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Winter Does Not Have to Be Blue

As the days become shorter and the temperature drops, the “winter blues” can set it in for many Canberrans. For some, the change in weather and season, can lead them to feel sluggish, lack motivation, and choose to stay in, over going out and socialising. However, for others, feelings of hopelessness and sadness, a loss of interest or pleasure in previously enjoyed activities, insomnia or oversleeping, changes in weight or appetite, decreased energy levels and fatigue, and/or increased inactivity, are not merely winter melancholy, but are symptoms of a disorder known as “Seasonal Affective Disorder” (SAD).

What is Seasonal Affective Disorder (SAD)?

SAD is a type of depression that occurs at the same time each year, most often during winter and autumn, when there is a reduction in sunlight. It is thought that the depression is caused by a disruption in the body's internal clock, which results in reduced levels of the brain chemical serotonin, which plays an important role in regulating mood. Research also suggests that an overproduction of Melatonin, a brain chemical involved in sleep, is also linked to changes in mood and sleep patterns. While current prevalence rates of SAD in Australia are scarce, recent research suggests that 1 in 3 Australians report that they “feel more down” and “depressed” during winter than in the warmer months, whereas only 6% experience less of a feeling of being down and depressed during winter (Nevarez-Flores, Bostock, & Neil, 2023).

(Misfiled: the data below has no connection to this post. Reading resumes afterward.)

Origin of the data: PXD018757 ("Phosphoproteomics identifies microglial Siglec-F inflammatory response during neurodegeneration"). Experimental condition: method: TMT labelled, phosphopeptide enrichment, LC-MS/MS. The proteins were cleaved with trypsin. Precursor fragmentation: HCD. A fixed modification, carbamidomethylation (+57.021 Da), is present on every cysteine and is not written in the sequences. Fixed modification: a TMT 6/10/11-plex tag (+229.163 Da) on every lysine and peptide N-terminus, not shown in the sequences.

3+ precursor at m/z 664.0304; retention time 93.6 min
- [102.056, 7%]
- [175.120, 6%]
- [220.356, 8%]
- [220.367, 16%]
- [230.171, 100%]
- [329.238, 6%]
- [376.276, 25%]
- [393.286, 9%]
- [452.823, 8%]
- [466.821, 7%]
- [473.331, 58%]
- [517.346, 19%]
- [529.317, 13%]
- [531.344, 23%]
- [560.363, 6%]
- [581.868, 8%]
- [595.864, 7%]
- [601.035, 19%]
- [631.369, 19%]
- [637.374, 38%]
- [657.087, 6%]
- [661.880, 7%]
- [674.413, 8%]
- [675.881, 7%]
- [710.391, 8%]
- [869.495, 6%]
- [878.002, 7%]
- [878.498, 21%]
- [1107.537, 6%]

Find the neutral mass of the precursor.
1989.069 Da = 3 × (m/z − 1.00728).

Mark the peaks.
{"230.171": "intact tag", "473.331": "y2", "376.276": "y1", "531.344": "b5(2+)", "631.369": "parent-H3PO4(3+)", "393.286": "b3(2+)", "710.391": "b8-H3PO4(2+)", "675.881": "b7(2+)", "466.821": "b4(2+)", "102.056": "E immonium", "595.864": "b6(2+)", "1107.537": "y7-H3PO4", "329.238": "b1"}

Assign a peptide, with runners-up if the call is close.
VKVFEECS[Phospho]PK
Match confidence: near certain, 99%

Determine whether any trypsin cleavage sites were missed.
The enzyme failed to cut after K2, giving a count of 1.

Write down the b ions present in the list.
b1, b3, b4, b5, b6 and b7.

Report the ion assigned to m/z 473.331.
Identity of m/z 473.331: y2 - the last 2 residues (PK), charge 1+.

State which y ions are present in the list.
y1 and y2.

What to do if you think you have SAD?

If you think that the changes in your mood or behaviour are associated with seasonality or daylight hours, not external stressors associated with certain times of year, it may be time to talk with your healthcare professional. Since SAD is a form of depression, a referral from your General Practioner (GP) to a psychologist is required for a formal diagnosis. A psychologist can assess your symptoms, their duration, and their effect on your functioning, and then help develop an individualised treatment plan for you. One or more of the empirically supported treatments may be included in your treatment plan, including cognitive behaviour therapy (CBT), light therapy, melatonin, as well as medications, including antidepressants, which can be prescribed by a physician or psychiatrist (Forneris et al., 2019).

How can you ease your symptoms and reduce your vulnerability to SAD?

While there is nothing you can do about the changing seasons, there are some steps you can take to reduce your vulnerability to SAD, before the winter blues sets in.

  1. Keeping a regular schedule can benefit people with SAD who are experiencing sleeping problems, since it exposes them to light at consistent and predictable times.
  2. Since increased exposure to sunlight can help reduce symptoms, opening your blinds or sitting near a window can be a useful way to increase the amount of natural sunlight entering your office or home.
  3. Regular exercise is a powerful tool to fighting seasonal depression, especially if you can exercise in natural daylight. Exercise also produces serotonin and helps to improve sleep, which are both risk factors for SAD.
  4. Given the strong relationship between social isolation and depression, find creative ways to connect with the important people in your life. Remember that technology can be more of a friend than a foe if you find yourself staying indoors more than you would like to.
  5. Start engaging in mood-boosting activities in the lead up to winter/autumn so that you don't have to start from scratch once you already notice the symptoms of seasonal depression come on.

Get in touch!

Please feel free to contact us with any questions or concerns, and we look forward to connecting with you soon.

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